EU Financial Sanctions Regime in Relation to RussiaMay 2022
The invasion of Ukraine by Russia has been a human tragedy for the people of Ukraine. It has been shocking and unsettling to see war return to the European continent and brought further uncertainty for the global economy as we exit from the Covid-19 pandemic.
Global developments have brought to the fore the importance of identifying and addressing geopolitical risks for businesses, one of which is restrictive economic measures (“sanctions”) introduced by the EU and other significant trading countries (e.g. US) as an alternative to taking military action.
In the case of the invasion of Ukraine, both the EU and US (and other jurisdictions) have taken significant steps to impose financial sanctions against named individuals and entities connected to Russia.
Financial sanctions are legally binding measures that can be taken against individuals, entities or bodies (the subject), the objective of which is to bring about a change of policy and/or behaviour by the subject. Financial sanctions can emanate from the European Union (through EU Council Regulations and further implemented in Irish Law through statutory instruments) or the United Nations. In general, once a subject has been placed on one of these sanction lists, there is a legal obligation not to transfer funds or to make funds or economic resources available, directly or indirectly, to that subject.
In 2014, the EU originally introduced sanctions in response to Russia’s illegal annexation of Crimea (Council Regulation (EU) No. 833/2014
). The regulation has subsequently been amended as significant expansions were made to the sanctions regime since late February when Russia recognised the regions of Donetsk and Luhansk as independent republics and regular additions were made to the list of named Russian individuals and/entities.
While all natural and legal persons in Ireland are obliged to comply with sanctions under EU Regulations as soon as they are adopted, the Central Bank of Ireland (the “CBI”) is responsible for ensuring that regulated entities operating in the financial services sphere in Ireland also comply with financial sanctions.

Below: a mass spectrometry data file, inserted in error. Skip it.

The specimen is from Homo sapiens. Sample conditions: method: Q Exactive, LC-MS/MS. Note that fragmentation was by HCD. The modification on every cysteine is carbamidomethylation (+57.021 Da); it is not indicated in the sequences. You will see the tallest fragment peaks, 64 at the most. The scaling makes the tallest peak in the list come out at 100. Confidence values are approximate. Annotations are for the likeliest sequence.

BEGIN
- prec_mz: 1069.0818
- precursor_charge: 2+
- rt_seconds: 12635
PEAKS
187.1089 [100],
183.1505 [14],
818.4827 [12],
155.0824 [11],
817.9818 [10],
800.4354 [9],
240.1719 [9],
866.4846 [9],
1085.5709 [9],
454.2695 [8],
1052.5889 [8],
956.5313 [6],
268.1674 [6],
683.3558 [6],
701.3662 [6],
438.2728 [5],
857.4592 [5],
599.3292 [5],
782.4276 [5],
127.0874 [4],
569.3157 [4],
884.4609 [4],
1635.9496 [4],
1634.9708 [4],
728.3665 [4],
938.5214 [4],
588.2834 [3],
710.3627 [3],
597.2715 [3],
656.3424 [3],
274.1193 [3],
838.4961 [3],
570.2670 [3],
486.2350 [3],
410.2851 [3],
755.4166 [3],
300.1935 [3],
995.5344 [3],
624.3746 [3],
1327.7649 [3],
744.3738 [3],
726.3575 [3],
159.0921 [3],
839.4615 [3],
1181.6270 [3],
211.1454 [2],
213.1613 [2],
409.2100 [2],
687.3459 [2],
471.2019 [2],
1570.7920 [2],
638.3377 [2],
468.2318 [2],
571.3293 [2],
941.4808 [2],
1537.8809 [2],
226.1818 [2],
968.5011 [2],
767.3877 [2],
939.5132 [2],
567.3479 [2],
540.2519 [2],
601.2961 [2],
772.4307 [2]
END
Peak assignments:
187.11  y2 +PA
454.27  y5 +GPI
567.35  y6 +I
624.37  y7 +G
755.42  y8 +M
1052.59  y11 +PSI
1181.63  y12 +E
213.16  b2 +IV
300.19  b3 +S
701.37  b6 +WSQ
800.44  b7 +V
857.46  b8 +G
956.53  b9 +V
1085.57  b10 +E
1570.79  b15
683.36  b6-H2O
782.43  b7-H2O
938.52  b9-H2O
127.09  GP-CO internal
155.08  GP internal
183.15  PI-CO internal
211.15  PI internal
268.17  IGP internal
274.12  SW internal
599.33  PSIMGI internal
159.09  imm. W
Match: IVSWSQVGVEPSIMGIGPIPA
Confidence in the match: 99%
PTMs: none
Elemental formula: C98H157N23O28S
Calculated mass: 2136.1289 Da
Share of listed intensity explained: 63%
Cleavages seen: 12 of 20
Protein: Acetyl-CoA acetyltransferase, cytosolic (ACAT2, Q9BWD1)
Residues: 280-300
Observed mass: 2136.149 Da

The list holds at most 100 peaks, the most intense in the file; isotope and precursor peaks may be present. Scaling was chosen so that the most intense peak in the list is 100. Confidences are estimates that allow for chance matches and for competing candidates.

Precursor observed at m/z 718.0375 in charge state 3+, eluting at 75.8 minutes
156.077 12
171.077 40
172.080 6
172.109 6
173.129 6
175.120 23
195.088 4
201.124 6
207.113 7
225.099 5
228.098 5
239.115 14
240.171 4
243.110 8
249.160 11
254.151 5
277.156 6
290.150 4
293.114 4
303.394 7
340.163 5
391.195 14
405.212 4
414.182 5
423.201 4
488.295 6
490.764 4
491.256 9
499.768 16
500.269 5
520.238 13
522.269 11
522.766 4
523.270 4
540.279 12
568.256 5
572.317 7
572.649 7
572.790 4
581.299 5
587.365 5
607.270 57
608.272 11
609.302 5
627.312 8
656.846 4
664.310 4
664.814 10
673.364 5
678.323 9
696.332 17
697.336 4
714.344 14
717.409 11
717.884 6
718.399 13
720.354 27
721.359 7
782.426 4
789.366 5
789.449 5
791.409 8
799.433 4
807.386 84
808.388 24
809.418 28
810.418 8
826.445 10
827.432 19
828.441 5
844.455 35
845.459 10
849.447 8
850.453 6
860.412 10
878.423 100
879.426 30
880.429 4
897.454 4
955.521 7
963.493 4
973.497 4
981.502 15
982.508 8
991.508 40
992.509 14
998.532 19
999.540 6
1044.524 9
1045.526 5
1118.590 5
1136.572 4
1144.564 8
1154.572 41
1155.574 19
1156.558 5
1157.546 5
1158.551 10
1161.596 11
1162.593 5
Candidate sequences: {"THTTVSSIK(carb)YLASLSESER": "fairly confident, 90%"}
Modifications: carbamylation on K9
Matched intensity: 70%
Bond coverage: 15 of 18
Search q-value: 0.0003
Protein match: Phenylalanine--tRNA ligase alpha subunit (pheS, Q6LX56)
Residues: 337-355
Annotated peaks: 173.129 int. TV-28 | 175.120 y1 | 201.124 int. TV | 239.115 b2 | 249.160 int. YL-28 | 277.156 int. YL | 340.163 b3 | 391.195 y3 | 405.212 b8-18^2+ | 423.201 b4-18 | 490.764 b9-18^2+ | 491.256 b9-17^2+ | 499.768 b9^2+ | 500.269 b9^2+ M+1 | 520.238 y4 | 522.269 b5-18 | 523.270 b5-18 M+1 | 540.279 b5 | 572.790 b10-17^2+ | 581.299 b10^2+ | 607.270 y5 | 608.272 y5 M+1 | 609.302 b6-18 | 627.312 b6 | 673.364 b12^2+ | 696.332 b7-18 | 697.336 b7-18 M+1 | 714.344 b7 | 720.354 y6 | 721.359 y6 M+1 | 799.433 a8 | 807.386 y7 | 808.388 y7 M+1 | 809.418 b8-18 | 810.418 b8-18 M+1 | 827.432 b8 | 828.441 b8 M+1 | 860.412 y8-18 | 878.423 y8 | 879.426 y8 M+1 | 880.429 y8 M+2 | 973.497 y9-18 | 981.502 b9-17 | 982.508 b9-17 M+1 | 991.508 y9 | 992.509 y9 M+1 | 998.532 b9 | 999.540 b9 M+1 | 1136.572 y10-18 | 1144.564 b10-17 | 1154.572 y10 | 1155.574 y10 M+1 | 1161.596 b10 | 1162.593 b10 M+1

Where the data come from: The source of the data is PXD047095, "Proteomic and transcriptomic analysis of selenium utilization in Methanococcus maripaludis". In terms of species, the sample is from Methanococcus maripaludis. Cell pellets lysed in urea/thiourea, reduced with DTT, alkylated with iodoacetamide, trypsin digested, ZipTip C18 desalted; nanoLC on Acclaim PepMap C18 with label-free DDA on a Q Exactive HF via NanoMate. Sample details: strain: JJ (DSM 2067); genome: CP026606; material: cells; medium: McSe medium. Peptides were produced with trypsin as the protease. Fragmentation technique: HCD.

The CBI also provides frequent financial sanctions updates
on its website and this month it communicated EU amendments to the Sanctions Lists on 21st April 2022, 19th April 2022, 13th April 2022 and 8th April 2022.
The CBI also provides guidance to regulated firms regarding international financial sanctions as follows:
- Firms are required to continuously monitor both the European Union Consolidated Financial Sanctions List and the Consolidated UN Security Council Sanctions List to ensure that financial services are not provided to a sanctioned subject.
- In the event that a transaction occurs in which there is a breach or suspected breach of sanctions, described as a “hit” by the CBI, a firm must immediately freeze the account(s) and/or stop the transaction(s) and report the "hit" to the CBI using a Sanctions Return Form, available on the CBI website. Before submitting the report to the CBI, firms should take reasonable steps to ensure that the subject identified is the same subject as that listed in the relevant sanctions list.
Due to the unprecedented speed of the issuance of sanctions since the start of the Ukrainian conflict, affected firms should ensure they are aware of the updated position to remain compliant with the continuous developments in this area. Review and/or assurance testing of existing sanctions screening processes is also highly recommended at this point in time.
For further information on international financial sanctions and updates to the EU restrictive measures (sanctions) and UN sanctions lists, see link below to the CBI website: International Financial Sanctions | Central Bank of Ireland